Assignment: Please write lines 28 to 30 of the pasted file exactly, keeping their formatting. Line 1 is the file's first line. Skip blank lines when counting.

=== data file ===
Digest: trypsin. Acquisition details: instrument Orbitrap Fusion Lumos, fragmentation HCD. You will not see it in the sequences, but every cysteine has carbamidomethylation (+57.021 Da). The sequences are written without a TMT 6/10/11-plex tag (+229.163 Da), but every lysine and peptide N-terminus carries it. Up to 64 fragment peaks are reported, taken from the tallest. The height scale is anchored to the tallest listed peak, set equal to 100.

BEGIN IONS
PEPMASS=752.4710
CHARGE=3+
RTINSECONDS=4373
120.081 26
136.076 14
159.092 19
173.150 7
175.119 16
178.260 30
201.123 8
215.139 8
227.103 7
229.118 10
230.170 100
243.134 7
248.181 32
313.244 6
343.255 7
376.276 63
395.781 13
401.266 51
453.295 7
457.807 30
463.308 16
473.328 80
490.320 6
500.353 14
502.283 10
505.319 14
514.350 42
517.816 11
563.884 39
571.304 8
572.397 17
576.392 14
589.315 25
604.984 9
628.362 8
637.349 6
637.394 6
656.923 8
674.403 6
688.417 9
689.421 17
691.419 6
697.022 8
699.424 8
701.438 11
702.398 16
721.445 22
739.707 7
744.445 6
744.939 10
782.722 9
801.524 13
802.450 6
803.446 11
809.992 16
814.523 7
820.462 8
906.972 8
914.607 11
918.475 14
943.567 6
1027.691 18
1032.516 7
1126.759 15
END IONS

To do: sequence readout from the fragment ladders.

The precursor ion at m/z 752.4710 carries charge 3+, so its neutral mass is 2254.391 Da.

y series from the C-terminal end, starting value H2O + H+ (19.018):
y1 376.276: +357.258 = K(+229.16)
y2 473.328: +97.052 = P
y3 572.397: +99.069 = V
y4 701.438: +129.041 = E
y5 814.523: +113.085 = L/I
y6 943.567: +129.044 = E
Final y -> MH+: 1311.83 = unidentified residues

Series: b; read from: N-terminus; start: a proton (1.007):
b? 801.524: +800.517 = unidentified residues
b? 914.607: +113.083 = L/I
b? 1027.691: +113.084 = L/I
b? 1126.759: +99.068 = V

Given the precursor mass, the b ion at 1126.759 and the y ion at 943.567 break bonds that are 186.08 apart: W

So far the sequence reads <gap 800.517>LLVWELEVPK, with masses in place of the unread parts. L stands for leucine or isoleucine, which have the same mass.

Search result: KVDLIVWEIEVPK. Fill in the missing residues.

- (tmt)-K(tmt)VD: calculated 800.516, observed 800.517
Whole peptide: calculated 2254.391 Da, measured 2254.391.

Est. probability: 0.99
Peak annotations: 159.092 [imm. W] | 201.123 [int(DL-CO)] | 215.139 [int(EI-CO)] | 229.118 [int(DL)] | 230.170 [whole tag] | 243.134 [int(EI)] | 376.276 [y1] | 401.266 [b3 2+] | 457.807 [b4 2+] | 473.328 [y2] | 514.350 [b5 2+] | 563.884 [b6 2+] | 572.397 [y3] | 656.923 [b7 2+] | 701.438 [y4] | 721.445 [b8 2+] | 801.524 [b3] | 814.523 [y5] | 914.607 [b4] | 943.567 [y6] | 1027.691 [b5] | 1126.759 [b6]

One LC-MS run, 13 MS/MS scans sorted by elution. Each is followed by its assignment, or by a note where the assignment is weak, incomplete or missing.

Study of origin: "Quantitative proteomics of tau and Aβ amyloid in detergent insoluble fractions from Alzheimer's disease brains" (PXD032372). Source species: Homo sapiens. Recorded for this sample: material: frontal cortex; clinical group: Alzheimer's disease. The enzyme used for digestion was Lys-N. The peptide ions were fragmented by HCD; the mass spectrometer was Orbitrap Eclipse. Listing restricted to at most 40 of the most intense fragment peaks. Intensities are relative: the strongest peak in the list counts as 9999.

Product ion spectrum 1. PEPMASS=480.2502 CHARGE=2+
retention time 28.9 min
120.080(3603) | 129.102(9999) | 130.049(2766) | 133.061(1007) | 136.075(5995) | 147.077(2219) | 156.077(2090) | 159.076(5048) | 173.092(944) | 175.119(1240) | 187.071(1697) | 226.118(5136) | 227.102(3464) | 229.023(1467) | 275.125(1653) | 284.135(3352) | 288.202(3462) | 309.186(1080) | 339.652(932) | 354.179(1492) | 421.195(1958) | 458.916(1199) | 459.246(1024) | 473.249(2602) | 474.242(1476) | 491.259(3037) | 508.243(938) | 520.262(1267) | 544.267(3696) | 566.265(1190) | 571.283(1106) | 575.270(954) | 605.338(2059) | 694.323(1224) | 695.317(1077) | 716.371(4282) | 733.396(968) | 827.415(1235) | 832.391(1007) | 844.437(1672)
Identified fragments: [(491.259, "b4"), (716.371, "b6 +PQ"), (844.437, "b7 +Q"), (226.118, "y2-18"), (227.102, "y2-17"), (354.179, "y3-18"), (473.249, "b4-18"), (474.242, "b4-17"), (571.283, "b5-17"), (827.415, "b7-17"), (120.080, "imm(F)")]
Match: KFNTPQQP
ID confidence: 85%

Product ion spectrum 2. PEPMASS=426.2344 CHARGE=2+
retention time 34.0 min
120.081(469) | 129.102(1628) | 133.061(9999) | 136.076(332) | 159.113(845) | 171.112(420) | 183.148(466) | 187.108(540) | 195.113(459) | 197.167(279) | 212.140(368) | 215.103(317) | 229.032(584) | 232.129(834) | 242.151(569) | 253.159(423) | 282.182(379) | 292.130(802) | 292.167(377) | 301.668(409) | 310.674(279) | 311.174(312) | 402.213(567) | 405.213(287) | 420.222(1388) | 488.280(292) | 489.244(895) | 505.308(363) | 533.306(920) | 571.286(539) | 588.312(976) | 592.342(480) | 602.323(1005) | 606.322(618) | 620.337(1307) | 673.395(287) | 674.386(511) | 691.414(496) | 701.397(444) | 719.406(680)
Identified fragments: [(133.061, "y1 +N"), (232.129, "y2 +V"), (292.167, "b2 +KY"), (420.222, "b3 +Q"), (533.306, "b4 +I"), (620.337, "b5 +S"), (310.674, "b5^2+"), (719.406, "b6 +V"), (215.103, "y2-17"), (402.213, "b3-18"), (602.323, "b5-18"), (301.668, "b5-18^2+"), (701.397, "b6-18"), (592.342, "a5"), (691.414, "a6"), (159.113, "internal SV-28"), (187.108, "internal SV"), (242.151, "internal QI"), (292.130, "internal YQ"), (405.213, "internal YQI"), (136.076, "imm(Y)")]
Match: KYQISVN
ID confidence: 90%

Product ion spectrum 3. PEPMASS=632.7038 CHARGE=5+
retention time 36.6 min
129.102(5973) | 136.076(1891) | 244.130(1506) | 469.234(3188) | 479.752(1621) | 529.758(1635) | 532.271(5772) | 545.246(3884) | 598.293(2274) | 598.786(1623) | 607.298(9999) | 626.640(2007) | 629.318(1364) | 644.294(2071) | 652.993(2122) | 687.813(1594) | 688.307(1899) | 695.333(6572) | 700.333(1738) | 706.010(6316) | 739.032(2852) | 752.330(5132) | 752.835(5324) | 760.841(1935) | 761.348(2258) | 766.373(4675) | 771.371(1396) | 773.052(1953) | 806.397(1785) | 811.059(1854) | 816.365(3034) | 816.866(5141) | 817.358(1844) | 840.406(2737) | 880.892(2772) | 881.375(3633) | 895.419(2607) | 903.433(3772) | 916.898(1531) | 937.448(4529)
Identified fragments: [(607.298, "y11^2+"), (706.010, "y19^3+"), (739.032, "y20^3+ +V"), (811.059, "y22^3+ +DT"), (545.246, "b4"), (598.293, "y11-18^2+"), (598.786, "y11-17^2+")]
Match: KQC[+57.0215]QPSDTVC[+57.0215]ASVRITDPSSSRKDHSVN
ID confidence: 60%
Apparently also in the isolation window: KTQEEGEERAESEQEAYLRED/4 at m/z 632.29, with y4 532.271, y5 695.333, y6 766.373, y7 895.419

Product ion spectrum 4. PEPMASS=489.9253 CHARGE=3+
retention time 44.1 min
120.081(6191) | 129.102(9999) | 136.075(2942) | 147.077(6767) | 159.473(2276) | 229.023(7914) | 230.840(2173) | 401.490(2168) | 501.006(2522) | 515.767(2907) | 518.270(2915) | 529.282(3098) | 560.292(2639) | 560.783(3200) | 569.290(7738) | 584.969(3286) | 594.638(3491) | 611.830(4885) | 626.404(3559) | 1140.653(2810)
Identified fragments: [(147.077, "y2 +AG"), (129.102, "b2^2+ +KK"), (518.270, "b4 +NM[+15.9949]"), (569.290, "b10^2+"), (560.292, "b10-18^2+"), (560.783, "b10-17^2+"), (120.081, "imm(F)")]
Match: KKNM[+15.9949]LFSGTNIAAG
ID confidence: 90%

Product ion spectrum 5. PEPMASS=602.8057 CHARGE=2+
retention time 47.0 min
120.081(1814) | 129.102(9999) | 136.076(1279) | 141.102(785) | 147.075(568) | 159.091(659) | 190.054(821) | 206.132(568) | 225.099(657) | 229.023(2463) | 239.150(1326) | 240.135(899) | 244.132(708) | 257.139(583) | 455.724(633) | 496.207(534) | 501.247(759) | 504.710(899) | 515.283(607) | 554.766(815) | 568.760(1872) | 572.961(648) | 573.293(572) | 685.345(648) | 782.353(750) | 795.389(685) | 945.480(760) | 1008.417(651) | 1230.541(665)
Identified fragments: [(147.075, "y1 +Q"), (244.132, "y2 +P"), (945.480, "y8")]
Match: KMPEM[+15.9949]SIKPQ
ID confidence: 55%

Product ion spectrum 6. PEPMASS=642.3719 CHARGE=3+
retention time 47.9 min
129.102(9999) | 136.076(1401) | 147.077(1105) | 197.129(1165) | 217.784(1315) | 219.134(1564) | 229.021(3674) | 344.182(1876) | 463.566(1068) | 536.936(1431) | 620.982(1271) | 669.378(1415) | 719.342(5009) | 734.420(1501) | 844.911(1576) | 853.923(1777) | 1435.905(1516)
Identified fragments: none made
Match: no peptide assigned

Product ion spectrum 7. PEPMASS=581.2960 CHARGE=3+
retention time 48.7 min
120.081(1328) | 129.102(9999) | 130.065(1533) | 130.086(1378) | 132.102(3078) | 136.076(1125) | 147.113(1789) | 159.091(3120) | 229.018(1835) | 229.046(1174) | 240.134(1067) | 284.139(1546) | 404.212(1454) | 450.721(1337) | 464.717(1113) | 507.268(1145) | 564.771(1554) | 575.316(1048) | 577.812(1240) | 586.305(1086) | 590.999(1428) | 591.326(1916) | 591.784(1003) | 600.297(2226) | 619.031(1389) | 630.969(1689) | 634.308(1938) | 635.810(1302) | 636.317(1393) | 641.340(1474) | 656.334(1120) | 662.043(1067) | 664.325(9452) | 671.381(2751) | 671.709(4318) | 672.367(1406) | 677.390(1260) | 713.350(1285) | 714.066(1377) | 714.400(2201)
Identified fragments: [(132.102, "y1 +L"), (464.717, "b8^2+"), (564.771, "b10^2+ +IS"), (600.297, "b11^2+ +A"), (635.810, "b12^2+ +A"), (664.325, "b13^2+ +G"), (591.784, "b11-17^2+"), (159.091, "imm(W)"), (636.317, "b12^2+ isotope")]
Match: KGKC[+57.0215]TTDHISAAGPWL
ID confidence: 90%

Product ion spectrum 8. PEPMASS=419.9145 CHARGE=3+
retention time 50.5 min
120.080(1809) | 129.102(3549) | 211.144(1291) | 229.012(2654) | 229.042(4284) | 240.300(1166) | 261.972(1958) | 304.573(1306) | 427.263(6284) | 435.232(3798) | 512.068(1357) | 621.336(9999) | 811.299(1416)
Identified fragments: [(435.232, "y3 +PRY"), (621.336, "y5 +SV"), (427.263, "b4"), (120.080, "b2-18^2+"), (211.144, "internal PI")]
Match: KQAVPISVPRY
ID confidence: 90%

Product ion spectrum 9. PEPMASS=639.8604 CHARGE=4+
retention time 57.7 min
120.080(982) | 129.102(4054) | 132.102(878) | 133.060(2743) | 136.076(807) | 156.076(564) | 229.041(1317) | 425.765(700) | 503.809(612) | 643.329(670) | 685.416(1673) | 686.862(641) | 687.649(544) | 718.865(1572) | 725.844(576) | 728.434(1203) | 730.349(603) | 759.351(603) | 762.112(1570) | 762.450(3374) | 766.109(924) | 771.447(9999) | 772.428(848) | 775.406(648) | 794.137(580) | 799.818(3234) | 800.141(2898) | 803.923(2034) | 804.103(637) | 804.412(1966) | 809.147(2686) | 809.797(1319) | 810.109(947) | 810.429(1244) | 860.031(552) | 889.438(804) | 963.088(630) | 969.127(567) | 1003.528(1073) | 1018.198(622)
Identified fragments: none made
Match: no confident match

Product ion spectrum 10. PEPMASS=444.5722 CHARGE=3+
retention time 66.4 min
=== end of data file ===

490.320 6
500.353 14
502.283 10